University of Alabama at Birmingham

Related Science Articles:

75 science societies urge the education department to base Title IX sexual harassment regulations on evidence and science
The American Educational Research Association (AERA) and the American Association for the Advancement of Science (AAAS) today led 75 scientific societies in submitting comments on the US Department of Education's proposed changes to Title IX regulations.
Science/Science Careers' survey ranks top biotech, biopharma, and pharma employers
The Science and Science Careers' 2018 annual Top Employers Survey polled employees in the biotechnology, biopharmaceutical, pharmaceutical, and related industries to determine the 20 best employers in these industries as well as their driving characteristics.
Science in the palm of your hand: How citizen science transforms passive learners
Citizen science projects can engage even children who previously were not interested in science.
Applied science may yield more translational research publications than basic science
While translational research can happen at any stage of the research process, a recent investigation of behavioral and social science research awards granted by the NIH between 2008 and 2014 revealed that applied science yielded a higher volume of translational research publications than basic science, according to a study published May 9, 2018 in the open-access journal PLOS ONE by Xueying Han from the Science and Technology Policy Institute, USA, and colleagues.
Prominent academics, including Salk's Thomas Albright, call for more science in forensic science
Six scientists who recently served on the National Commission on Forensic Science are calling on the scientific community at large to advocate for increased research and financial support of forensic science as well as the introduction of empirical testing requirements to ensure the validity of outcomes.
World Science Forum 2017 Jordan issues Science for Peace Declaration
On behalf of the coordinating organizations responsible for delivering the World Science Forum Jordan, the concluding Science for Peace Declaration issued at the Dead Sea represents a global call for action to science and society to build a future that promises greater equality, security and opportunity for all, and in which science plays an increasingly prominent role as an enabler of fair and sustainable development.
PETA science group promotes animal-free science at society of toxicology conference
The PETA International Science Consortium Ltd. is presenting two posters on animal-free methods for testing inhalation toxicity at the 56th annual Society of Toxicology (SOT) meeting March 12 to 16, 2017, in Baltimore, Maryland.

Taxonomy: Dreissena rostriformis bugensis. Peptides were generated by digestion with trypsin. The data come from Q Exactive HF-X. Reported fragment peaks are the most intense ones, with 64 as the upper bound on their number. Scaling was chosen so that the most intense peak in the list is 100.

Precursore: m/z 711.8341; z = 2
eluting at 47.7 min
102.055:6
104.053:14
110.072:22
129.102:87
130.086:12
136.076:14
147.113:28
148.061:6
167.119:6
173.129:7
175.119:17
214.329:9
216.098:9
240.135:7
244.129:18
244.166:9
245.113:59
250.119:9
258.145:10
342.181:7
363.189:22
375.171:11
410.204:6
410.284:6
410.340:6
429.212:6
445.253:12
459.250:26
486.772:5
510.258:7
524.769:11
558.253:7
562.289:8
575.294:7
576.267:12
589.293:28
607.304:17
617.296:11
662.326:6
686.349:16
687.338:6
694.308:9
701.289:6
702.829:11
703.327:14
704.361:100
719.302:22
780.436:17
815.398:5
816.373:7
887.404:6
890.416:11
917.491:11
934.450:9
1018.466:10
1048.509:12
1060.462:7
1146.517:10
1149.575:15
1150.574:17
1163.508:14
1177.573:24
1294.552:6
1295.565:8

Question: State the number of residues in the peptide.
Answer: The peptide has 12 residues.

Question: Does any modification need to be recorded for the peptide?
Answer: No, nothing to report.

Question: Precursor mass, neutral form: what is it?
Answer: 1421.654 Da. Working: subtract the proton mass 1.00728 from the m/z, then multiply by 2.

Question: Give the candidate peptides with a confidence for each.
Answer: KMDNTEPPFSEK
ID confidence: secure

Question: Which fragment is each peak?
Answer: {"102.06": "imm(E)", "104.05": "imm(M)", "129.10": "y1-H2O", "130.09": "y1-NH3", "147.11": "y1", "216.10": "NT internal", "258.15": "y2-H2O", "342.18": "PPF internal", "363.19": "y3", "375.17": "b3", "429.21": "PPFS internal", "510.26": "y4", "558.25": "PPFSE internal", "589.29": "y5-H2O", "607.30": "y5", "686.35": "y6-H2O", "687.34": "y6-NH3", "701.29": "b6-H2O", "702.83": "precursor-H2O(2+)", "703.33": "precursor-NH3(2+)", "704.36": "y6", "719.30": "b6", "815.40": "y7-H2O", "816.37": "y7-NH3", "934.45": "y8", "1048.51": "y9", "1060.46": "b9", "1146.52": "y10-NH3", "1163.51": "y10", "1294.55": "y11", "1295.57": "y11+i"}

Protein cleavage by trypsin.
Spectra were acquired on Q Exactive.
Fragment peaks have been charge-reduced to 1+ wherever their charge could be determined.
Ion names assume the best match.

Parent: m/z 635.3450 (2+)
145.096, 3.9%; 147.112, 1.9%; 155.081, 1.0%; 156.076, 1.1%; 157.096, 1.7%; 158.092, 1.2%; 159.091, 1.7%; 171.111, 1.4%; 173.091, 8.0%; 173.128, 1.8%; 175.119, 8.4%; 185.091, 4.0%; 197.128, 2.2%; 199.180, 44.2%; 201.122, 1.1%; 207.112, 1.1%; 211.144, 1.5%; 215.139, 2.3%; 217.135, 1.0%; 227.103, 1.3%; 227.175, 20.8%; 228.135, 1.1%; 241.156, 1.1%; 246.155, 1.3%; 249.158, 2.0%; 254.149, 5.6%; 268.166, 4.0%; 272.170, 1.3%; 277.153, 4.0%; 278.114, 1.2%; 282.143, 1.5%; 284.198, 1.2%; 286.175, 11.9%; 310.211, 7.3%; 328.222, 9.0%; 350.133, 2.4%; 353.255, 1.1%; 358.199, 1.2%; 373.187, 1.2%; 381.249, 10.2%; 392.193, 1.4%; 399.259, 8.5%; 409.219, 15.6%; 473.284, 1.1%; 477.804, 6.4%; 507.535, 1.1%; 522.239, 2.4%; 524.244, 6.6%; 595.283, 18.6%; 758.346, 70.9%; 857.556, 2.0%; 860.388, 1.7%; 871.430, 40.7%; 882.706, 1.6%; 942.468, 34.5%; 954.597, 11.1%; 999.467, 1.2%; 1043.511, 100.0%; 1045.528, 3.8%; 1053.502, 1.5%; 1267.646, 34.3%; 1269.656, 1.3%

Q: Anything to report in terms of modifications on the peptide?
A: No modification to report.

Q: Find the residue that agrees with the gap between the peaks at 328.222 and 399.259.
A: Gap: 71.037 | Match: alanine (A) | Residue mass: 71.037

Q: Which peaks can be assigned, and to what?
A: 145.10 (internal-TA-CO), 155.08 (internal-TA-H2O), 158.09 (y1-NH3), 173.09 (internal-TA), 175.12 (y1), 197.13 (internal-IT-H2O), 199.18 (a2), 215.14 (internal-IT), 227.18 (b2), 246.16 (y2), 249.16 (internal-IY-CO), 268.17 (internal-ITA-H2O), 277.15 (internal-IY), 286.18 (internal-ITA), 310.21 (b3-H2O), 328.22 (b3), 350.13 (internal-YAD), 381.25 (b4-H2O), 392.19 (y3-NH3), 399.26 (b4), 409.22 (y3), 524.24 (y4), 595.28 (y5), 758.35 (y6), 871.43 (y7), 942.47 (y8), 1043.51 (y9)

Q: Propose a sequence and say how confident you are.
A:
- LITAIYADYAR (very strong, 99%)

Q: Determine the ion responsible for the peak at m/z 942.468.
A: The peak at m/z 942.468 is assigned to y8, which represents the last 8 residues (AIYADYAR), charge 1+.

Citizen Science in the Digital Age: Rhetoric, Science and Public Engagement
James Wynn's timely investigation highlights scientific studies grounded in publicly gathered data and probes the rhetoric these studies employ.
Science/Science Careers' survey ranks top biotech, pharma, and biopharma employers
The Science and Science Careers' 2016 annual Top Employers Survey polled employees in the biotechnology, biopharmaceutical, pharmaceutical, and related industries to determine the 20 best employers in these industries as well as their driving characteristics.
Three natural science professors win TJ Park Science Fellowship
Professor Jung-Min Kee (Department of Chemistry, UNIST), Professor Kyudong Choi (Department of Mathematical Sciences, UNIST), and Professor Kwanpyo Kim (Department of Physics, UNIST) are the recipients of the Cheong-Am (TJ Park) Science Fellowship of the year 2016.
More Science News and Science Current Events

Top Science Podcasts

We have hand picked the top science podcasts of 2019.
Now Playing: TED Radio Hour

Accessing Better Health
Essential health care is a right, not a privilege ... or is it? This hour, TED speakers explore how we can give everyone access to a healthier way of life, despite who you are or where you live. Guests include physician Raj Panjabi, former NYC health commissioner Mary Bassett, researcher Michael Hendryx, and neuroscientist Rachel Wurzman.
Now Playing: Science for the People

#544 Prosperity Without Growth
The societies we live in are organised around growth, objects, and driving forward a constantly expanding economy as benchmarks of success and prosperity. But this growing consumption at all costs is at odds with our understanding of what our planet can support. How do we lower the environmental impact of economic activity? How do we redefine success and prosperity separate from GDP, which politicians and governments have focused on for decades? We speak with ecological economist Tim Jackson, Professor of Sustainable Development at the University of Surrey, Director of the Centre for the Understanding of Sustainable Propserity, and author of...
Now Playing: Radiolab

An Announcement from Radiolab